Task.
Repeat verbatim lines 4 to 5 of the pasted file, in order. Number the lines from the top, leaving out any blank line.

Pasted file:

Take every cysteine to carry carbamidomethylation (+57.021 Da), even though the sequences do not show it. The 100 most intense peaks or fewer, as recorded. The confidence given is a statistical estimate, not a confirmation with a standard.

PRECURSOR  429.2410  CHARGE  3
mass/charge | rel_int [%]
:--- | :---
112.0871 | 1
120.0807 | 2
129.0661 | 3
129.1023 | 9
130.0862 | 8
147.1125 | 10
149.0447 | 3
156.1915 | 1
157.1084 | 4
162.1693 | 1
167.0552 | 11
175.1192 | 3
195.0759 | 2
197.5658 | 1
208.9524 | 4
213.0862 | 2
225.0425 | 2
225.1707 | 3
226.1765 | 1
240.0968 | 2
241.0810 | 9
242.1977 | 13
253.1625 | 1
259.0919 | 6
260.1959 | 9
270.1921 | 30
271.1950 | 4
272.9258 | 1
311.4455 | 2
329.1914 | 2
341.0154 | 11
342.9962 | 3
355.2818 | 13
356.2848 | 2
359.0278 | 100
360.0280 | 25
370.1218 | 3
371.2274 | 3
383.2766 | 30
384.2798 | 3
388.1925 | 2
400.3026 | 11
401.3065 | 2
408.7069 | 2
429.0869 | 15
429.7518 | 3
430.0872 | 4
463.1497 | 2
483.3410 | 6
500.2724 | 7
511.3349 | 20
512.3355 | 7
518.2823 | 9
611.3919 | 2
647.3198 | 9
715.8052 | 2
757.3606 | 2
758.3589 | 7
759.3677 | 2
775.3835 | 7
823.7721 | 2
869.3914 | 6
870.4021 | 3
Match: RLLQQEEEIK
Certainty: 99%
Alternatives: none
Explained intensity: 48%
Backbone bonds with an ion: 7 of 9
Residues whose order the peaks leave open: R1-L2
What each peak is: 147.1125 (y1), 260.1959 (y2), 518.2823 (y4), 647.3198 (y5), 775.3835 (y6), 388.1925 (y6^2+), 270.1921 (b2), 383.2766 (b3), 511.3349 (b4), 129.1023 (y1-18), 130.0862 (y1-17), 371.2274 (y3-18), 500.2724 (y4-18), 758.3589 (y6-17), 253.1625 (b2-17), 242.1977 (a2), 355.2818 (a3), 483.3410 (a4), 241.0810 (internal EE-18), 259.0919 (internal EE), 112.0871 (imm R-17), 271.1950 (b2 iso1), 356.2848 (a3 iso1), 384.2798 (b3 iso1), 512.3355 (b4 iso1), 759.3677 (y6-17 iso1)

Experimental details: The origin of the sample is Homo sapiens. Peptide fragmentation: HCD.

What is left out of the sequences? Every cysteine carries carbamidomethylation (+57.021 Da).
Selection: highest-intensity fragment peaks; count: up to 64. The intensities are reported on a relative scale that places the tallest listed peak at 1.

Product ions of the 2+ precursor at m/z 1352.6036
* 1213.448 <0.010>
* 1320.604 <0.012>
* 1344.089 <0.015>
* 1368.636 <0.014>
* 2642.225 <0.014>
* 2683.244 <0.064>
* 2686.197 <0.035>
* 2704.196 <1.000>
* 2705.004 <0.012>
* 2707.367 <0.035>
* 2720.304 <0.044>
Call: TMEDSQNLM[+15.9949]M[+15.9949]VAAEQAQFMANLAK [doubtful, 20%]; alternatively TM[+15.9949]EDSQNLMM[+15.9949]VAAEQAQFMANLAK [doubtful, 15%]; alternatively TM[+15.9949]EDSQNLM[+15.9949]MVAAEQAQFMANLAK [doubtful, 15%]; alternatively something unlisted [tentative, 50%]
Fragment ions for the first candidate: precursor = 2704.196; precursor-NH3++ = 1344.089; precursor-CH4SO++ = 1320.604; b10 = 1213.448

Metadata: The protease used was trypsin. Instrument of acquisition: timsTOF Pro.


:--- | :---
112.0871 | 1